Archive for Benjamin Halligan

Primitive London Taxi Driver

Posted in FILM, MUSIC with tags , , , , , , , , , , , , on July 1, 2008 by dcairns

Thanks to film academic and author Benjamin Halligan for sending me the British “Mondo” movie PRIMITIVE LONDON. Made in 1965, what’s jaw-dropping about this film, “directed” by Arnold L. Miller (SEX FARM) and produced by Michael Klinger and Tony Tenser, is how decidedly un-shocking it is. From childbirth to chicken-packing, the grab-bag of sinsational subjects is lame, tame and bewilderingly scatter-shot. SEE — the mods! SEE — the kendo school! SEE — The hatter’s head-measuring instrument!

Shocking.

But some of the desperate measures deployed to liven it up / tie it together are pretty interesting. Here’s the best example of postmodern deconstruction you’re likely to find in a British film of the era:

And what about that music? Esteemed Jazz-man Basil (DR PHIBES) Kirchin and John A. Coleman (apparently still working today, on KUNG FU PANDA no less, if the IMDb hasn’t gene-spliced him with a namesake) seem to have hit upon the main theme of TAXI DRIVER eleven years early. Here’s another, clearer instance:

Can’t you just feel all hope and life ebbing from your body as that sequence goes on? It’s the PRIMITIVE LONDON effect. All British “sex” films were really part of a secret government plan to combat overpopulation by mentally sterilising the populace with desultory erotica. The pornography of despair. And it worked. Anyone who saw THE AMOROUS MILKMAN would be unable to have a sexual thought for months without wanting to run out for a free N.H.S. penectomy. 

Operation Prole-Wipe was so successful that by the 1980s, British cinema was producing non-sex films actively designed to promote a desire for early, childless death. How else to explain REVOLUTION?

Meanwhile, here’s the moral of the story from PRIMITIVE LONDON:

It’s easy to see what happened. Bernard Herrmann was living in England at the time he was approached to do TAXI DRIVER, and must have encountered the P.L. theme during an elicit trip to a Soho sex cinema, or possibly the Eros in Leicester Square (immortalised in AN AMERICAN WEREWOLF IN LONDON). As the great composer of CITIZEN KANE and PSYCHO, hidden in the darkest recesses of the smoky auditorium, reached a shivering climax at his own hands, the music oozing from the cinema speakers crept into the similarly shady recesses of his mind, forming an unconscious association, just as it does to Alex in CLOCKWORK ORANGE. When Herrmann was asked, eleven years later, to score a film about a character who frequents porno houses, it all clicked into place.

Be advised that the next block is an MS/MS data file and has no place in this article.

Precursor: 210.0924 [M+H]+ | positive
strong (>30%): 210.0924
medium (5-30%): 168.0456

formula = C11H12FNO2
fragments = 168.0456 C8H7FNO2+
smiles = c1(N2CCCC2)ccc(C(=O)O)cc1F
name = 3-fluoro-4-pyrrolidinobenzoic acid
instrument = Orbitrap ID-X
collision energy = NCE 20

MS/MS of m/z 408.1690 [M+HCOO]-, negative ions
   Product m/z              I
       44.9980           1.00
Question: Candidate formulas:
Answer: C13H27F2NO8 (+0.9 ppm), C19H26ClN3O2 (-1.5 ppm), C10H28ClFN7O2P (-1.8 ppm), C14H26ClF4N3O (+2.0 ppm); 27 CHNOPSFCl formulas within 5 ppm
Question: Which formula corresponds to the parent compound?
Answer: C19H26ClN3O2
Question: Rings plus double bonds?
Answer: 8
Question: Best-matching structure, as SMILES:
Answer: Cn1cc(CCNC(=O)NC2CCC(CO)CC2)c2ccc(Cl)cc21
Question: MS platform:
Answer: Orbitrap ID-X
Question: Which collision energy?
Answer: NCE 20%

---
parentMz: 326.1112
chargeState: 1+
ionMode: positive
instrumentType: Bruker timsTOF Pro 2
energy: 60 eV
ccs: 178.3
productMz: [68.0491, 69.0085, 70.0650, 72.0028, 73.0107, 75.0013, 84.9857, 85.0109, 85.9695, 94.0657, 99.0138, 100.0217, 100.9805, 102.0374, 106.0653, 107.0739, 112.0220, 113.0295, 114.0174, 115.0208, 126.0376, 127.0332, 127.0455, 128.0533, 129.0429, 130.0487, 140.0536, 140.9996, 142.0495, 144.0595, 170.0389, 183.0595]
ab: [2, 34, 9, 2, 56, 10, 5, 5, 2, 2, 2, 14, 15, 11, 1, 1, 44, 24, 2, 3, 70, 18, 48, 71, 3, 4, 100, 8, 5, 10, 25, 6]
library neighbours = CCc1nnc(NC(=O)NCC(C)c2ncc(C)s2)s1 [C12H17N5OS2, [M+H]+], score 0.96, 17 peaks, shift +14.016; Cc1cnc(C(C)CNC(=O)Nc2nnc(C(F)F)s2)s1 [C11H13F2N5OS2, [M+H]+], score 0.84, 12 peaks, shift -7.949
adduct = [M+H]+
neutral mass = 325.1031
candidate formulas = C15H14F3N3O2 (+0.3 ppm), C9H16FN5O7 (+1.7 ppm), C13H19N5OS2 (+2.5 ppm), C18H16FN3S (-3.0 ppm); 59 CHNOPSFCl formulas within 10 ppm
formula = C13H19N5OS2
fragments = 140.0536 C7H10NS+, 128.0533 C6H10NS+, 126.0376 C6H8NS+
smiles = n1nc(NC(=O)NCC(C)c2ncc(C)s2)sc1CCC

Dirty Bernard!

Pardon the Intrusion

Posted in FILM, literature with tags , , , , , , , , on April 2, 2008 by dcairns

WORLD EXCLUSIVE from Shadowplay. This is INTRUSION, the first film by ’60s UK horror-film enfant terrible Michael Reeves.

Unfortunately, in the years since its production, the soundtrack has gone astray. Also unfortunately, since Reeves made the mistake of making his film exactly 34 seconds too long for YouTube, I’ve had to omit the opening title that reads, “This film is dedicated to Jean-Luc Godard.” It’s a dedication that makes me smile. Godard dedicated A BOUT DE SOUFFLE to Monogram Films, makers of low-grade quickies. Reeves dedicates his low grade quickie to Godard, without a trace of detectable irony.

dedicated to the one I love

The film isn’t exactly good or anything, but it’s historically very important and it’s been unavailable for years because the people who have their hands on the only print charge a fortune for video copies. Even Reeves’ biographer, Benjamin Halligan, got stung.